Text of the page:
Business ethics are a hot topic these days; with everything from insider trading to employee theft on the rise, it is no wonder that businesses are beginning to focus on the impact of ethical leadership. However, along with this new focus comes a lot of “gray area.” Many times, managers are forced to decide on issues where there are arguments on both sides—a problem that makes ethical decision-making very difficult.
According to Kenneth Blanchard and Norman Vincent Peale, authors of The Power of Ethical Management, there are three questions you should ask yourself whenever you are faced with an ethical dilemma:
• Is it legal? In other words, will you be violating any criminal laws, civil laws, or company policies by engaging in this activity?
• Is it balanced? Is it fair to all parties concerned both in the short-term as well as the long-term? Is this a win-win situation for those directly as well as indirectly involved?
• Is it right? Most of us know the difference between right and wrong, but when push comes to shove, how does this decision make you feel about yourself? Are you proud of yourself for making this decision? Would you like others to know you made the decision you did?
Read the following example of an ethical dilemma and decide what your team would do.
Hannah started her consulting business a year ago and has been doing very well. About a month ago, she decided she needed to hire someone to help her since she was getting busier and busier. After interviewing several candidates, she decided to hire the best one of the group, Sam. She called Sam on Monday to tell him he had gotten the job. They both agreed that he would start the following Monday and that Sam could come in and fill out all of the hiring paperwork at that time.
On Tuesday of the same week, a friend of Hannah’s called to say that she had found the perfect person for her. Hannah explained that she had already hired someone, but the friend insisted. “Just meet this girl. Who knows, maybe you might want to hire her in the future!” Rather reluctantly, Hannah consented. “All right, if she can come in tomorrow, I’ll meet with her, but that’s all.”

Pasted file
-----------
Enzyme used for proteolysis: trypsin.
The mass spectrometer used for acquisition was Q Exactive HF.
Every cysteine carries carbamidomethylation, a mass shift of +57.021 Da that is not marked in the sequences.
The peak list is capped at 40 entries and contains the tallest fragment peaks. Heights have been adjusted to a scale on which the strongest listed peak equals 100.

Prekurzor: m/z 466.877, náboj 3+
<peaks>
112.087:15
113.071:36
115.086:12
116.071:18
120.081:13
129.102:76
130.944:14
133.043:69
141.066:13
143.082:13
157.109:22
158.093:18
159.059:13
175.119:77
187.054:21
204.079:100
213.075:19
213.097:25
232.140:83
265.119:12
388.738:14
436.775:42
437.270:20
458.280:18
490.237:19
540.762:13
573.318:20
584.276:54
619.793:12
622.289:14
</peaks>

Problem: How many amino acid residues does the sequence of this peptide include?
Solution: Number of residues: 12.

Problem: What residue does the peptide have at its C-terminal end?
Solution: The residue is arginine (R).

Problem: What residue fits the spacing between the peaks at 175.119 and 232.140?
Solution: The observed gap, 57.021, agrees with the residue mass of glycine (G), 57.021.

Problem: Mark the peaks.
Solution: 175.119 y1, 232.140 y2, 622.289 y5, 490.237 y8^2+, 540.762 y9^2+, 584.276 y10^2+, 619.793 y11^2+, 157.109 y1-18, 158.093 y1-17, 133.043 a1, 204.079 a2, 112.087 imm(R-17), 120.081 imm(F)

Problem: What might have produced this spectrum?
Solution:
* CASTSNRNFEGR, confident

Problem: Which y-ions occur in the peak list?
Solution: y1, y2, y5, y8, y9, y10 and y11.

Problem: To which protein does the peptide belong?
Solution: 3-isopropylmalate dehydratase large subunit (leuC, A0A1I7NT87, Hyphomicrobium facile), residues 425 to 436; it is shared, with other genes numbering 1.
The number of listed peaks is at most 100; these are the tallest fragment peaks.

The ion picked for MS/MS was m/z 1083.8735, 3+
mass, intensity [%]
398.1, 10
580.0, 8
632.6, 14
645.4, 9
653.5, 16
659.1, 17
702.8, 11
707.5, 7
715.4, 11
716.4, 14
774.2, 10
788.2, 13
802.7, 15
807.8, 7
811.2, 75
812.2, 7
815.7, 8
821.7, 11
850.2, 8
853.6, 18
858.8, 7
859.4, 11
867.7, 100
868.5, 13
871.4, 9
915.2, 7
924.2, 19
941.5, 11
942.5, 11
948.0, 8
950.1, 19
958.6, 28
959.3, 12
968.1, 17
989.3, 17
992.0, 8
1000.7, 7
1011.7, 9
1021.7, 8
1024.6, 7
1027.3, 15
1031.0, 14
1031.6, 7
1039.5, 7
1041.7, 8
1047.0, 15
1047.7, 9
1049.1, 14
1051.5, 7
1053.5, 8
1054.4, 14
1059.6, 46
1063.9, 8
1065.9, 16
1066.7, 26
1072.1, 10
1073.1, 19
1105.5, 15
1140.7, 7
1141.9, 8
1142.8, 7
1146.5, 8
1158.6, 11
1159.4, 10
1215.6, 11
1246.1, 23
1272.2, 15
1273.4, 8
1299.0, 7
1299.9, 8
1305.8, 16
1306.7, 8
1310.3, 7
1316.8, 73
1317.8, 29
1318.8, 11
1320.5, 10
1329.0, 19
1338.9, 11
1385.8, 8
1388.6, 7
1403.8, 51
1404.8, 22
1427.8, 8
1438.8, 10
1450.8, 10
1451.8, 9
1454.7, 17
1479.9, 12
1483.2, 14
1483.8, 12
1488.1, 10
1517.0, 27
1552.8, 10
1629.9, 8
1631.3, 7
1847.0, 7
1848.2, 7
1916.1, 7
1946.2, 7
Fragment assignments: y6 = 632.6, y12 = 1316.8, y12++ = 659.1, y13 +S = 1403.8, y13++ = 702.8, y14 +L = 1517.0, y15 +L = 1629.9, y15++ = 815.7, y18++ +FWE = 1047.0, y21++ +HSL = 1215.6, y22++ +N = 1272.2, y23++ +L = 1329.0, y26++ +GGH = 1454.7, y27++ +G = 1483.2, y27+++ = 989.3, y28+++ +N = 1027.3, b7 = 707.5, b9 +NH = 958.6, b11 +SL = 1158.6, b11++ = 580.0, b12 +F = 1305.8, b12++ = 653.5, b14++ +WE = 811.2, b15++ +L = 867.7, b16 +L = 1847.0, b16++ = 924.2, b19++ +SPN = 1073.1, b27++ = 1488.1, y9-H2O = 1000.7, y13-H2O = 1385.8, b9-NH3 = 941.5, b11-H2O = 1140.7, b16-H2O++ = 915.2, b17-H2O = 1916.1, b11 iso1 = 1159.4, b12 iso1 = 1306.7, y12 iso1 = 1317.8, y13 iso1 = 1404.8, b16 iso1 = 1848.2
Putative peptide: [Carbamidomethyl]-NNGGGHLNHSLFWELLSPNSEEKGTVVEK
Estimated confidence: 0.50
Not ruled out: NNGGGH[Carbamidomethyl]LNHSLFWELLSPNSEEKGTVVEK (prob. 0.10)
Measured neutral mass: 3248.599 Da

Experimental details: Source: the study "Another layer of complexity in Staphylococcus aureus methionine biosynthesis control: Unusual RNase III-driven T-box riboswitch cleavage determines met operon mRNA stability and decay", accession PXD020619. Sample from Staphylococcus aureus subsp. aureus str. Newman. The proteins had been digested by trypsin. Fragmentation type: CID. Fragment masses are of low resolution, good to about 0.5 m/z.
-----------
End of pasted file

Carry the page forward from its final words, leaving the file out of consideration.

“Oh, I’m so glad. I just know you’re going to like her!” Hannah’s friend exclaimed. Hannah did like her. She liked her a lot. Hannah met with Julie on Wednesday morning. She was everything that Hannah had been looking for and more. In terms of experience, Julie far surpassed any of the candidates Hannah had previously interviewed, including Sam. On top of that, she was willing to bring in clients of her own, which would only increase business. All in all, Hannah knew this was a win-win situation. But what about Sam? She had already given her word to Sam that he could start work on Monday.
She only had the resources to hire one person at this point. Clearly, the best business decision was to hire Julie, but what about the ethical decision? If her business did poorly or Sam couldn’t provide enough support, the business would suffer. As a result, her family would suffer. Money was already tight with two children in college; yet she knew Sam also had a family he was supporting. Plus, he had been so enthusiastic about starting to work.
Should Hannah hire Sam (whom she’d already given her word) or Julie (who was obviously the best person for the job)? Answer the prompt in a paragraph of no more than 100 words. Defend your decision. How would you go about talking to either Sam or Hannah? What would you say to either of them? How would this decision affect your future decisions? What would Sam or Hannah have to say about you and your business? REMEMBER: you cannot hire them both!
In my opinion, Hannah should hire Sam because she has already given her word to him. She has already told him that he was hired and he could begin work as soon as the coming Monday. This is an oral agreement between Sam and Hannah and the ethical thing for Hannah to do here is to hire Sam. In addition, there is no oral agreement between Hannah and the other candidate, Julie. The decision to stick to hiring Sam is ethical because it is balanced, right, and legal. The decision is balanced because it is fair to all the parties involved. Julie will not be hurt if she is not hired because Hannah did not make any oral agreement with her. On the other hand, Sam would be hurt because he has already been told that the job is his and that he can begin on Monday. The decision to hire Sam over Julie will also be right.it will make Hannah feel good about her knowing that she has helped a man who also has people depending on him financially.